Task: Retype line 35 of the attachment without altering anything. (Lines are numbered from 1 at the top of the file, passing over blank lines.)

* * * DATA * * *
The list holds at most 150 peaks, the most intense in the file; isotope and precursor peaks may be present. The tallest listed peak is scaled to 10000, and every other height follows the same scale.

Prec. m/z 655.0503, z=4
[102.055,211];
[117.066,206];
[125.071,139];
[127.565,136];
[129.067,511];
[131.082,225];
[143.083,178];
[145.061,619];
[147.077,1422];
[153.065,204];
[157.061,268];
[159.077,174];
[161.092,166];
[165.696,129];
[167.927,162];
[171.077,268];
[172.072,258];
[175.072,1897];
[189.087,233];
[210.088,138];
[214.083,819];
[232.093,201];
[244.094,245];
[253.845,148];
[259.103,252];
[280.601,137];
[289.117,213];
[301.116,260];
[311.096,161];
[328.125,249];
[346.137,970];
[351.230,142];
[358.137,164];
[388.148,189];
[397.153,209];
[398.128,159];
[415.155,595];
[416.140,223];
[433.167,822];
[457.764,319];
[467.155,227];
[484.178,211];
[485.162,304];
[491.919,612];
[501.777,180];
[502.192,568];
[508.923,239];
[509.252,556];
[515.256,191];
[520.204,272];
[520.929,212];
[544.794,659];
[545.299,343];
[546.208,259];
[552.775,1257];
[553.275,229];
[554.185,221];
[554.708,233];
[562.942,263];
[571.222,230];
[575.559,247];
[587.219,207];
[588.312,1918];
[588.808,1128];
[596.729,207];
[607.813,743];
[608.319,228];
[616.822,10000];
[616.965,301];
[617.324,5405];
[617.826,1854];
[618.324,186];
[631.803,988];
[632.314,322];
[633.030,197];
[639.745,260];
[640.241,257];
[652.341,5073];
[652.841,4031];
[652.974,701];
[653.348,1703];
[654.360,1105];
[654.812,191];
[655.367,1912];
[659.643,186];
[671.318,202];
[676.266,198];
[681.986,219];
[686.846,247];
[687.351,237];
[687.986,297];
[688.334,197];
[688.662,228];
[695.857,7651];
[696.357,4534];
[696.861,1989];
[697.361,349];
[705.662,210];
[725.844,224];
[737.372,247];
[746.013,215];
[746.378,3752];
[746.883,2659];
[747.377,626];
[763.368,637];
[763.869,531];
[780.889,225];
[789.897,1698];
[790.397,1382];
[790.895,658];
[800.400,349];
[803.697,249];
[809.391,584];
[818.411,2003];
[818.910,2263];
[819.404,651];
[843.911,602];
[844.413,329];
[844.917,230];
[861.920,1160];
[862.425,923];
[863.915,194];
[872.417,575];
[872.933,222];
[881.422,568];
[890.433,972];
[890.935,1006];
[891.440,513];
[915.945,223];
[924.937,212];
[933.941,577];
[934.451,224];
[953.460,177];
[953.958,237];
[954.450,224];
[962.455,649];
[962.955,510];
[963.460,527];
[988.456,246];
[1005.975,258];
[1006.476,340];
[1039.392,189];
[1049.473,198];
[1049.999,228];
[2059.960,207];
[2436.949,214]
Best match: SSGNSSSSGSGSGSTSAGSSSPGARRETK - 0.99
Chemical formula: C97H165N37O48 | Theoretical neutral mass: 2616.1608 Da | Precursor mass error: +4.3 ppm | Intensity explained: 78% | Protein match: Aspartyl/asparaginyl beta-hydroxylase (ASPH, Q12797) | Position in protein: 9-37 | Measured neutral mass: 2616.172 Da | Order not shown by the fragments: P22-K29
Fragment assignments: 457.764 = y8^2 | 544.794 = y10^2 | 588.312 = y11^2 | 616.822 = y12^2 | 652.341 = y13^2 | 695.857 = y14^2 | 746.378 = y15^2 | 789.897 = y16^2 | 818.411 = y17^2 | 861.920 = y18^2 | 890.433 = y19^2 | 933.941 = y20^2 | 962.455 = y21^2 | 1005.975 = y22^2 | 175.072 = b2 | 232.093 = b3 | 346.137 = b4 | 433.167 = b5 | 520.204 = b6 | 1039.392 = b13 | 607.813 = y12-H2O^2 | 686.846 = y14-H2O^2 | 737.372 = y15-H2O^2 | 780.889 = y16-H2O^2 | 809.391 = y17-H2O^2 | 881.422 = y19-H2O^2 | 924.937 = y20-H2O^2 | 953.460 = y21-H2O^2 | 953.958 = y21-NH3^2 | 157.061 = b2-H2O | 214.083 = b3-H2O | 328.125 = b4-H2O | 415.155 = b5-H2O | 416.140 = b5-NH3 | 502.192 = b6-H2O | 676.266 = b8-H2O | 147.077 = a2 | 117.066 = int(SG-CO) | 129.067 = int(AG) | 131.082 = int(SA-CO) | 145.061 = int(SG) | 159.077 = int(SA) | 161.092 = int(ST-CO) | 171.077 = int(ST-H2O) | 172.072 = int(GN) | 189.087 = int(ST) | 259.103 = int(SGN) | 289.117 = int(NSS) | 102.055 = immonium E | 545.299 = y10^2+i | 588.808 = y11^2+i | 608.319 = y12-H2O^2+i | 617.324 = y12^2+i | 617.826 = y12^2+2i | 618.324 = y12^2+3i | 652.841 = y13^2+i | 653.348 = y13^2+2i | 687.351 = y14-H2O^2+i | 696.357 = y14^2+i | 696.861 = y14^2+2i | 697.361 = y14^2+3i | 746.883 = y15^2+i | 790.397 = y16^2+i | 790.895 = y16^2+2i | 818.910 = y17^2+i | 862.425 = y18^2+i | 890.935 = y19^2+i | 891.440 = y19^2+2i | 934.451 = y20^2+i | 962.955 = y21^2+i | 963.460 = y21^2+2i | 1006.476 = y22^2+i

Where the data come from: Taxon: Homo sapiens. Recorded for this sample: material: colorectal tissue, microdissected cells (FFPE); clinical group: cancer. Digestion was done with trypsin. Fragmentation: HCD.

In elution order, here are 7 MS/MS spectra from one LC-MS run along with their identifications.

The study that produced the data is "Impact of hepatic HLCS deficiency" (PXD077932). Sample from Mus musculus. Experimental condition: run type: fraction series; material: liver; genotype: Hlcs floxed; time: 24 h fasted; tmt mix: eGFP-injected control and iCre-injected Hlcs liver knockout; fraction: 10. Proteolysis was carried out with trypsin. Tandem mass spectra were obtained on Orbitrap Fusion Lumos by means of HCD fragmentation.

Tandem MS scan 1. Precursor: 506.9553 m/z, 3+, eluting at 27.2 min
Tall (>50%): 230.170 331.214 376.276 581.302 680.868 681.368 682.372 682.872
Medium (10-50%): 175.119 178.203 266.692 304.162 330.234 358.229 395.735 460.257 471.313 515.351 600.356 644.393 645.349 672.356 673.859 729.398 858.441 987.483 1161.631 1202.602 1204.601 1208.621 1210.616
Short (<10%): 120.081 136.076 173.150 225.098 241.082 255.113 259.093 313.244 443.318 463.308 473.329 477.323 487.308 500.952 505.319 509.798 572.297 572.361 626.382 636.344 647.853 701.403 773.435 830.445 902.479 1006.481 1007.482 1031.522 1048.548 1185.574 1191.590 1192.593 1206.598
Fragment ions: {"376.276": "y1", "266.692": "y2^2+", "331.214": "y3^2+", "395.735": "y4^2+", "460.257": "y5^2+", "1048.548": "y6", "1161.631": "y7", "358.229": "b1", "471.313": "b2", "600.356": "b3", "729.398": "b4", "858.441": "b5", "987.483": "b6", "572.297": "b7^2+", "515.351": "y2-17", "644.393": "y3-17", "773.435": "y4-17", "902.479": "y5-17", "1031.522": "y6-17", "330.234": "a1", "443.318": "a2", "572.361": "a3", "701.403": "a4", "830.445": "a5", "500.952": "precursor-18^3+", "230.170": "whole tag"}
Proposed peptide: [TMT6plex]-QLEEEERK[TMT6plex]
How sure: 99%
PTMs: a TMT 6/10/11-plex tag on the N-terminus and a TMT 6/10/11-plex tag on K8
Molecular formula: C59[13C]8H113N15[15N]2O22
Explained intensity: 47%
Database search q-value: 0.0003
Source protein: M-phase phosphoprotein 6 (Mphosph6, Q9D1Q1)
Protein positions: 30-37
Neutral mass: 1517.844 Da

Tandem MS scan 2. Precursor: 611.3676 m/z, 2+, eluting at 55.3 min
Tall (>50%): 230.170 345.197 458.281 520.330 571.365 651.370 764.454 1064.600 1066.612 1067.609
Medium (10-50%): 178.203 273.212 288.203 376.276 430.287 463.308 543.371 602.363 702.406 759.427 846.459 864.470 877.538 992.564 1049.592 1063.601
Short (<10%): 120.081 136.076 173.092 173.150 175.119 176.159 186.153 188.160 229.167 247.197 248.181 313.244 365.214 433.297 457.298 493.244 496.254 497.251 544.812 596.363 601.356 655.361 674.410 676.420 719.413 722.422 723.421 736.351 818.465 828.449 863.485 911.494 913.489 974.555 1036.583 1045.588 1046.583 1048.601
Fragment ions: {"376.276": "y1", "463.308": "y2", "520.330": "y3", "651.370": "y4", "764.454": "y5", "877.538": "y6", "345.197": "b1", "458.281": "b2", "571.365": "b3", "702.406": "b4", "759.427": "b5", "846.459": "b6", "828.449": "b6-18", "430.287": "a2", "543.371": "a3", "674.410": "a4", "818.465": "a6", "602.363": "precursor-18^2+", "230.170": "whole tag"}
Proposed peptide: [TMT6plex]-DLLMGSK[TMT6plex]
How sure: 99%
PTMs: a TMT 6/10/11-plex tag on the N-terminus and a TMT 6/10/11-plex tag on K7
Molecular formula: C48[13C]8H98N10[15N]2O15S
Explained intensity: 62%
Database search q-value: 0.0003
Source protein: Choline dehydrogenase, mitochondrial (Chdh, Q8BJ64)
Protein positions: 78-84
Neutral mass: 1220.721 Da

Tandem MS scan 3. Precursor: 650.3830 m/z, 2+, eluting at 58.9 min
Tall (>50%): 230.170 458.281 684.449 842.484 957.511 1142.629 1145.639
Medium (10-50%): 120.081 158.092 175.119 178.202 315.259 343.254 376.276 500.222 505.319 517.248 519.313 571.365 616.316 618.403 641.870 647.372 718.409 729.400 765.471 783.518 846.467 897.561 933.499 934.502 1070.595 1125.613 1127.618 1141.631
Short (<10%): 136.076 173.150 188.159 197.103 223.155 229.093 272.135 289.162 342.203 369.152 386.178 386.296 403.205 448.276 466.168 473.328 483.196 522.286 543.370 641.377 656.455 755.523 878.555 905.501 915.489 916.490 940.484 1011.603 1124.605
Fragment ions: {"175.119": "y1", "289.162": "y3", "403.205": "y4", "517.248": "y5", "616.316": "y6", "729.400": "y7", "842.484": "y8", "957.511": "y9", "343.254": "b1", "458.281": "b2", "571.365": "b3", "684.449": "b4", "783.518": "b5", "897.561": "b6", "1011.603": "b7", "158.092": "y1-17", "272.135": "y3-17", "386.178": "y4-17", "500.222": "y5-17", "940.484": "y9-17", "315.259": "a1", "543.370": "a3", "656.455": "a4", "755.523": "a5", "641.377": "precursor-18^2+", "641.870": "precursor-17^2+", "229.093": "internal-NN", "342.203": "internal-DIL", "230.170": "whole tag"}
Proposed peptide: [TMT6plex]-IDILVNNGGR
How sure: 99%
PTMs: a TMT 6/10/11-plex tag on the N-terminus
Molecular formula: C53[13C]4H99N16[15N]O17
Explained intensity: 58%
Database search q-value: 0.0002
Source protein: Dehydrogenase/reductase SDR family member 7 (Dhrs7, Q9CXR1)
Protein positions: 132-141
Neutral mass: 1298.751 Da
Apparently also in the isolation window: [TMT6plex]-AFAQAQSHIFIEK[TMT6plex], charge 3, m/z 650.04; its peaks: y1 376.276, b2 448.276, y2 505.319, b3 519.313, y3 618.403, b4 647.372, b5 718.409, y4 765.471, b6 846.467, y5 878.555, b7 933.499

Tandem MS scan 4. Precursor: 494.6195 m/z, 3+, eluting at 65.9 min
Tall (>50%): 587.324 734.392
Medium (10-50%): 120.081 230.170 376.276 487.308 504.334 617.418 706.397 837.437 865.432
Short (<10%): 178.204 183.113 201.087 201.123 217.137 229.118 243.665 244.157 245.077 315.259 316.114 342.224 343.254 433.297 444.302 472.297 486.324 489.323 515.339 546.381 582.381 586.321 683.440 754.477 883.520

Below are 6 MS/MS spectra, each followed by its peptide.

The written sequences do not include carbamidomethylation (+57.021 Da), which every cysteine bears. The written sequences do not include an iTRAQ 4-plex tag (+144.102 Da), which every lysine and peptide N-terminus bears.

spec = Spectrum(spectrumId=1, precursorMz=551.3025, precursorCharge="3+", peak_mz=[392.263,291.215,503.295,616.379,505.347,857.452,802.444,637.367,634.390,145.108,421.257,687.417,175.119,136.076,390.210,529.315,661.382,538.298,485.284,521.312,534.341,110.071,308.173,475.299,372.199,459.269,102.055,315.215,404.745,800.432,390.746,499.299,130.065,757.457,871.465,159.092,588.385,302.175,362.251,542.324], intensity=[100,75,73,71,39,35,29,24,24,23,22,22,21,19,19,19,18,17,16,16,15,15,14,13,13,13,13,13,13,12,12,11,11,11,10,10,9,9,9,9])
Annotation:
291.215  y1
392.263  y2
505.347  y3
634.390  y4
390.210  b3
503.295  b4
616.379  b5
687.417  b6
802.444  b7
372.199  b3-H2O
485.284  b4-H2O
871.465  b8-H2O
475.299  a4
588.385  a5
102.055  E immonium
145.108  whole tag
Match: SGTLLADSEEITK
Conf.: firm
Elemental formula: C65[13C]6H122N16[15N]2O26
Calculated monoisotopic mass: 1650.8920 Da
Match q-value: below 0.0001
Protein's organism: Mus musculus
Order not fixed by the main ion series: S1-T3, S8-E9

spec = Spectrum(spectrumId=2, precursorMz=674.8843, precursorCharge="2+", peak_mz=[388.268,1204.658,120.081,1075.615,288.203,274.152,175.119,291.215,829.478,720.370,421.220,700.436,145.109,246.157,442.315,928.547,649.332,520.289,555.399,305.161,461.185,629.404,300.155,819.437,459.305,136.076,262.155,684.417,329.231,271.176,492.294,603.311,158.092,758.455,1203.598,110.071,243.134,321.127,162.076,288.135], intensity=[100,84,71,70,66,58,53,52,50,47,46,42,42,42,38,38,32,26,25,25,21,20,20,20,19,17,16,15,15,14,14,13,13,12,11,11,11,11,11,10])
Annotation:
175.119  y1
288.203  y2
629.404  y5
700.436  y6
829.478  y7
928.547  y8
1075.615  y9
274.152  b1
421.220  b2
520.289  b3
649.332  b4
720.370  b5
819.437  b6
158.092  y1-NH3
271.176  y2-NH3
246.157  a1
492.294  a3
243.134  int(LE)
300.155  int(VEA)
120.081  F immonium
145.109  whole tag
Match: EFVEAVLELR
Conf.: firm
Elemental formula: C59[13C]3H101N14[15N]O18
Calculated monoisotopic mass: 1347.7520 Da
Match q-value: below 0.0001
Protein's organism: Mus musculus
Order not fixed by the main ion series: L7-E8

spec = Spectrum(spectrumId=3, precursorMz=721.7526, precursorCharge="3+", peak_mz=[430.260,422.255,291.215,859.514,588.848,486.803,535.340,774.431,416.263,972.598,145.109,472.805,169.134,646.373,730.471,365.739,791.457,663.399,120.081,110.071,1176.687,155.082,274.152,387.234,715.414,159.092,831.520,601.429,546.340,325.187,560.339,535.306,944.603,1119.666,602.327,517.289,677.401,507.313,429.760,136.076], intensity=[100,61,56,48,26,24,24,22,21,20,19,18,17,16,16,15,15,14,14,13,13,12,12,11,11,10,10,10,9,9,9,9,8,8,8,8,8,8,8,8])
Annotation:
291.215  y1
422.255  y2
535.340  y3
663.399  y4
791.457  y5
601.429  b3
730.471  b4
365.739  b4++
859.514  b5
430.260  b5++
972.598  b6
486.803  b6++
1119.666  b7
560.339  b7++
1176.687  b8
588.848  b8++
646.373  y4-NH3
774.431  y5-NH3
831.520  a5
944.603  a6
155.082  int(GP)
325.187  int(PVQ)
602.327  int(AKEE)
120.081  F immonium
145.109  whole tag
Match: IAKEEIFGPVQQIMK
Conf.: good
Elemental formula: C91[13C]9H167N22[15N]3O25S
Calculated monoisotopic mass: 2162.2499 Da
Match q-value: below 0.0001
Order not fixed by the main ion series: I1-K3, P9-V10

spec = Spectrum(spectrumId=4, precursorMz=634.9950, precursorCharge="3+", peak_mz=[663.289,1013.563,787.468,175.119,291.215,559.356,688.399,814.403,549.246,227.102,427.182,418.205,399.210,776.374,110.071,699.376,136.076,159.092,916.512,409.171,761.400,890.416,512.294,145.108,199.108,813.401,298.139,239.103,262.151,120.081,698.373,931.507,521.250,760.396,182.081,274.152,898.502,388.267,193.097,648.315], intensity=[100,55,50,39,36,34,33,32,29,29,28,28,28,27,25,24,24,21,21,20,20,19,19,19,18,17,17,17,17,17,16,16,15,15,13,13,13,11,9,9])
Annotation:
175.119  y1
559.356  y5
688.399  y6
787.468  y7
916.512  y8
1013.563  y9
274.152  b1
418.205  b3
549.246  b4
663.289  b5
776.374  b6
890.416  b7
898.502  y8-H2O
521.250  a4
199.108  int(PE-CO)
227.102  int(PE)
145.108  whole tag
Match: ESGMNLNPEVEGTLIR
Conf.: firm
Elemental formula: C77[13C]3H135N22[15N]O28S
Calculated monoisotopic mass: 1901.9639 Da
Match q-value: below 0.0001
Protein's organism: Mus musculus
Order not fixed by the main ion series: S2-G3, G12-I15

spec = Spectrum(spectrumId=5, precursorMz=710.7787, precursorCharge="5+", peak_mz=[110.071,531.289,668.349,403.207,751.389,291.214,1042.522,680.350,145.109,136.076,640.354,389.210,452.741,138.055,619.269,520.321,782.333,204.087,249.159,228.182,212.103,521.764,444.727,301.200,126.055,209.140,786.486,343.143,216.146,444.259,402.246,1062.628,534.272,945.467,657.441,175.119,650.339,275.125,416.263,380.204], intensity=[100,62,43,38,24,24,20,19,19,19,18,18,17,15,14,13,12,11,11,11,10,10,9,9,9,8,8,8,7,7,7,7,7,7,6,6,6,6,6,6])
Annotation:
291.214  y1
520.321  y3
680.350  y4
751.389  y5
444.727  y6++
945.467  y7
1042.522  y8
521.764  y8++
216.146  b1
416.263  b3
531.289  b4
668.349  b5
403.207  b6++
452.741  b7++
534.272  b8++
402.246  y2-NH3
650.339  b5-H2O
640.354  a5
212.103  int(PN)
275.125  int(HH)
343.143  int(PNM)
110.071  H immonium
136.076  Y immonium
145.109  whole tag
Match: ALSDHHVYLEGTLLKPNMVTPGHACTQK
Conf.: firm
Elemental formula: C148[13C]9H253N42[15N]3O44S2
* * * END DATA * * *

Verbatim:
[358.137,164];